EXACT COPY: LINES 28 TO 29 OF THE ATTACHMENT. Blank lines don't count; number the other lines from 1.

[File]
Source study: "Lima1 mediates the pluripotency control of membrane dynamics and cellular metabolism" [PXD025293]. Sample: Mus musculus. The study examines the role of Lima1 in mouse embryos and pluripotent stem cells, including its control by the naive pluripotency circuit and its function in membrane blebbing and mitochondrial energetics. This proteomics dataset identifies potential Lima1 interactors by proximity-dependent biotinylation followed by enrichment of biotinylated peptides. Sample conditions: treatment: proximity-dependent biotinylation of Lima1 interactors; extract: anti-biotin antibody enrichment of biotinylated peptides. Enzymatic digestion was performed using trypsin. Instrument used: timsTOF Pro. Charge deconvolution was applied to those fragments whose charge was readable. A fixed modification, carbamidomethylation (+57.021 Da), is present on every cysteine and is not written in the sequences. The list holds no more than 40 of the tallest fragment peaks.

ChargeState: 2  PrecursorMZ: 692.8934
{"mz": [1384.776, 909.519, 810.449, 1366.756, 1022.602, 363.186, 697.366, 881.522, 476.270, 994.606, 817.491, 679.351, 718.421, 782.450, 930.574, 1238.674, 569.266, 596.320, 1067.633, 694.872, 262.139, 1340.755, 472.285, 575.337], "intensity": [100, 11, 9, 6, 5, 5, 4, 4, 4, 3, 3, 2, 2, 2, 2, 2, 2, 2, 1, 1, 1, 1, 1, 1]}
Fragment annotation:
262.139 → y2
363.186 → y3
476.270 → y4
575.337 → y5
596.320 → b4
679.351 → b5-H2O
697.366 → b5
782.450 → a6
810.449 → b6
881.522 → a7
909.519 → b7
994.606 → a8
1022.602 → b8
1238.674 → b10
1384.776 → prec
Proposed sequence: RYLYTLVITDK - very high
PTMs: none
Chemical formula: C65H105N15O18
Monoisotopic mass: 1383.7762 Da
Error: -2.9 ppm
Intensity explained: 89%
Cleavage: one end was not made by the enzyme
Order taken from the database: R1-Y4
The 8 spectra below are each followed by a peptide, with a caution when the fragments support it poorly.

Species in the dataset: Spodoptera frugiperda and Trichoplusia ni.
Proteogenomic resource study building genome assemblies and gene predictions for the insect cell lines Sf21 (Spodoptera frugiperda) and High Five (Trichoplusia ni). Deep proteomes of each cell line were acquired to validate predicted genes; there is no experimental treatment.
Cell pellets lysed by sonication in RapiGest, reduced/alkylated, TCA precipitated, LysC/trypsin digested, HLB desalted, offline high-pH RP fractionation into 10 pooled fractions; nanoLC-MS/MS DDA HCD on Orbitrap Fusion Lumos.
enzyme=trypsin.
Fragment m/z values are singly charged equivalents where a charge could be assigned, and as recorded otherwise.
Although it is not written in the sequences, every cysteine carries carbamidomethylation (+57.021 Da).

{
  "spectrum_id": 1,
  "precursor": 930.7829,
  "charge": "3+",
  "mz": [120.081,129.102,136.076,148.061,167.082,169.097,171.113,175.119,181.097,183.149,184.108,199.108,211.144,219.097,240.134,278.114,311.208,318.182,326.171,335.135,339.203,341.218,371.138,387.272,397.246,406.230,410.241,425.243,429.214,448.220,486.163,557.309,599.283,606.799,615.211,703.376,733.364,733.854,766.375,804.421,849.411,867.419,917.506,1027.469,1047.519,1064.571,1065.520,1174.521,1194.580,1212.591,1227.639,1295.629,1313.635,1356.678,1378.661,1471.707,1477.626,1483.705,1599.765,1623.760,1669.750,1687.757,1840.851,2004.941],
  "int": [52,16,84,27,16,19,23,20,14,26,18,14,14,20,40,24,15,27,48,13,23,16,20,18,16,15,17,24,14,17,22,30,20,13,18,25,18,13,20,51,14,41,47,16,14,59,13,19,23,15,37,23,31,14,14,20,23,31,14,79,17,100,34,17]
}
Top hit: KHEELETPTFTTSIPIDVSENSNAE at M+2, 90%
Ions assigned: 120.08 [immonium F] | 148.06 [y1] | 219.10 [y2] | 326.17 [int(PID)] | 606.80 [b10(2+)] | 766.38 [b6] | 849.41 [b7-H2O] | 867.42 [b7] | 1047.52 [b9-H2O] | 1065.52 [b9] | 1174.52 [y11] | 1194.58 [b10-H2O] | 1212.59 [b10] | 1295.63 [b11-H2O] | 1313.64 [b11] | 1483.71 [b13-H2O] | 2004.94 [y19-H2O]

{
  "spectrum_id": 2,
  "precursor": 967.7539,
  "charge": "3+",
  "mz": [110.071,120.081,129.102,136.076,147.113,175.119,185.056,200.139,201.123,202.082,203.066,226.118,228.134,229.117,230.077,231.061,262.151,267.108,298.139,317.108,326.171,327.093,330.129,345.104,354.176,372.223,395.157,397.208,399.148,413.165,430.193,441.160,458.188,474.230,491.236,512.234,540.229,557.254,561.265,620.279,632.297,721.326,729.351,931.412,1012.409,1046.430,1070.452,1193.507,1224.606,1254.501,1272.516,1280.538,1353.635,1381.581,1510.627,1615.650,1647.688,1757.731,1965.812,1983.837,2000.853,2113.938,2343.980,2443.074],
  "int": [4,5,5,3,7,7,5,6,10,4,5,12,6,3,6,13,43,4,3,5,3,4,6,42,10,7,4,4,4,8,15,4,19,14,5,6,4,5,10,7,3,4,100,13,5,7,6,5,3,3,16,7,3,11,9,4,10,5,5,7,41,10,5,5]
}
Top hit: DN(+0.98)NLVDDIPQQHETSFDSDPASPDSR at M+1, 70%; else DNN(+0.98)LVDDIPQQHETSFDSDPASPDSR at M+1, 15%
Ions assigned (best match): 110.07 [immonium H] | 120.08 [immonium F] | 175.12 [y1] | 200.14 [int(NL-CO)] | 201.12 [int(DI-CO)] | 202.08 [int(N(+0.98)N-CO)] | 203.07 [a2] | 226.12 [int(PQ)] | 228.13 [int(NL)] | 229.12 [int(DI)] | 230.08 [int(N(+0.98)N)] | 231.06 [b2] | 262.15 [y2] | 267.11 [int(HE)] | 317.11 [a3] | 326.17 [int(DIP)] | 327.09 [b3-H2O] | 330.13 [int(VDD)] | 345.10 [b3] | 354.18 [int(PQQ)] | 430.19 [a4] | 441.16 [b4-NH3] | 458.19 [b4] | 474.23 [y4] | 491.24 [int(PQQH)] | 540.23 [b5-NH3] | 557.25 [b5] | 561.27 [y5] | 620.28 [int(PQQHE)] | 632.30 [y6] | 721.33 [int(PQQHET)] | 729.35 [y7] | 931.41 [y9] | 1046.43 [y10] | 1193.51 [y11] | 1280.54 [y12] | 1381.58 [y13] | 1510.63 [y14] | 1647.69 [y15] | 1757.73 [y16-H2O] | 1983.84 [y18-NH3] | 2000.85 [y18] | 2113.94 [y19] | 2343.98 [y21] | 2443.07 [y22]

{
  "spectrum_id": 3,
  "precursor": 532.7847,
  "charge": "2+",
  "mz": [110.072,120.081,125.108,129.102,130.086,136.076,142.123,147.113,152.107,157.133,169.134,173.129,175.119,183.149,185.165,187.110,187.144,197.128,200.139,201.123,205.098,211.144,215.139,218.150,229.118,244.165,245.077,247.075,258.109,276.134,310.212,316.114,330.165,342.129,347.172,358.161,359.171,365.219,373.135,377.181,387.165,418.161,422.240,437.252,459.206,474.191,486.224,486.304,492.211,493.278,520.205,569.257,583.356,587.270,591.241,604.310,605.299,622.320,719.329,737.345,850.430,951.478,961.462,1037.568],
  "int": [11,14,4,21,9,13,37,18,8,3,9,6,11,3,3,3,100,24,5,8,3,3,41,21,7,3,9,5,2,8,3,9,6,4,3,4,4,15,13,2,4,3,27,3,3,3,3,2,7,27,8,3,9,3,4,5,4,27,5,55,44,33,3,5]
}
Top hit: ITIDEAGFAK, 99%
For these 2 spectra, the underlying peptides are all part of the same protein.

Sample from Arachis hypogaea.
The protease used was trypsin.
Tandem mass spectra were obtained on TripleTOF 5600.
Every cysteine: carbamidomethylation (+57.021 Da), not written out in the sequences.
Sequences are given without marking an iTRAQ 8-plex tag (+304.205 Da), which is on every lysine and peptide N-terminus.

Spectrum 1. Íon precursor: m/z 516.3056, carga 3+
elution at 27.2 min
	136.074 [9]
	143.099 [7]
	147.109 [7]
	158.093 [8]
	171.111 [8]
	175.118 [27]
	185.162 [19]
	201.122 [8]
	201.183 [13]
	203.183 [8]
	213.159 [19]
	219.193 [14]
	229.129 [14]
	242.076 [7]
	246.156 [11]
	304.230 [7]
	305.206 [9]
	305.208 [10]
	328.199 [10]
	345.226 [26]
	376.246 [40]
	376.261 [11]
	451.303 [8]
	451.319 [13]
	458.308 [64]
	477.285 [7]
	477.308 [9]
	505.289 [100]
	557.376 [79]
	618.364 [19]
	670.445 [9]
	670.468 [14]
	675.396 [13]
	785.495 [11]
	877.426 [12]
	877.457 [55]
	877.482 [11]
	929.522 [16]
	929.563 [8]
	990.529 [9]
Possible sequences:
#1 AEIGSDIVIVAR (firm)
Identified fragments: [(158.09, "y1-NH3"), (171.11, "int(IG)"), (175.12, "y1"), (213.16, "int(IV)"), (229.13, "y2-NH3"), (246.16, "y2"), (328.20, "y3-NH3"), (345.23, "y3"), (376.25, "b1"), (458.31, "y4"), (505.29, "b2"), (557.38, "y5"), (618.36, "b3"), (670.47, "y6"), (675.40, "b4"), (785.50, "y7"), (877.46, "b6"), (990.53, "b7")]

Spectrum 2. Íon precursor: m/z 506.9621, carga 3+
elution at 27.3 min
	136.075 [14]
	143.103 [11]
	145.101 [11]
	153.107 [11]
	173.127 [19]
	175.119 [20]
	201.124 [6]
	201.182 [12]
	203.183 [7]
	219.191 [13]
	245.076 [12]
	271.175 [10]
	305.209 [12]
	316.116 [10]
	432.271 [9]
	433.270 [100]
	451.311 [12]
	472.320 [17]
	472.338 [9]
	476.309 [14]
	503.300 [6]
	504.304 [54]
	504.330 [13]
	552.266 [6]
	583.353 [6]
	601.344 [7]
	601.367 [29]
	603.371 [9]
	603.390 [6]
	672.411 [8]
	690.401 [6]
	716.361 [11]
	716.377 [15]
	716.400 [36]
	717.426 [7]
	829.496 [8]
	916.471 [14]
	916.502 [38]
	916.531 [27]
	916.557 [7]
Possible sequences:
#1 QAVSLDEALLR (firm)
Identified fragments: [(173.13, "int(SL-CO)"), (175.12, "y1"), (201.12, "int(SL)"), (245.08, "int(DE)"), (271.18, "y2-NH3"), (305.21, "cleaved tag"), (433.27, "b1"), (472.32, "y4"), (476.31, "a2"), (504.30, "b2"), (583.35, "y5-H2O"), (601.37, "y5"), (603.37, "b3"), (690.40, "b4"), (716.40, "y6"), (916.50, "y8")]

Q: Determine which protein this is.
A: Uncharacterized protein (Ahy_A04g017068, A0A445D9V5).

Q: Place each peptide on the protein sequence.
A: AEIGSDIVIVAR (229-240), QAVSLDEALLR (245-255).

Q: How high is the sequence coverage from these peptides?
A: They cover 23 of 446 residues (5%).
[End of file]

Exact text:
The 8 spectra below are each followed by a peptide, with a caution when the fragments support it poorly.

Species in the dataset: Spodoptera frugiperda and Trichoplusia ni.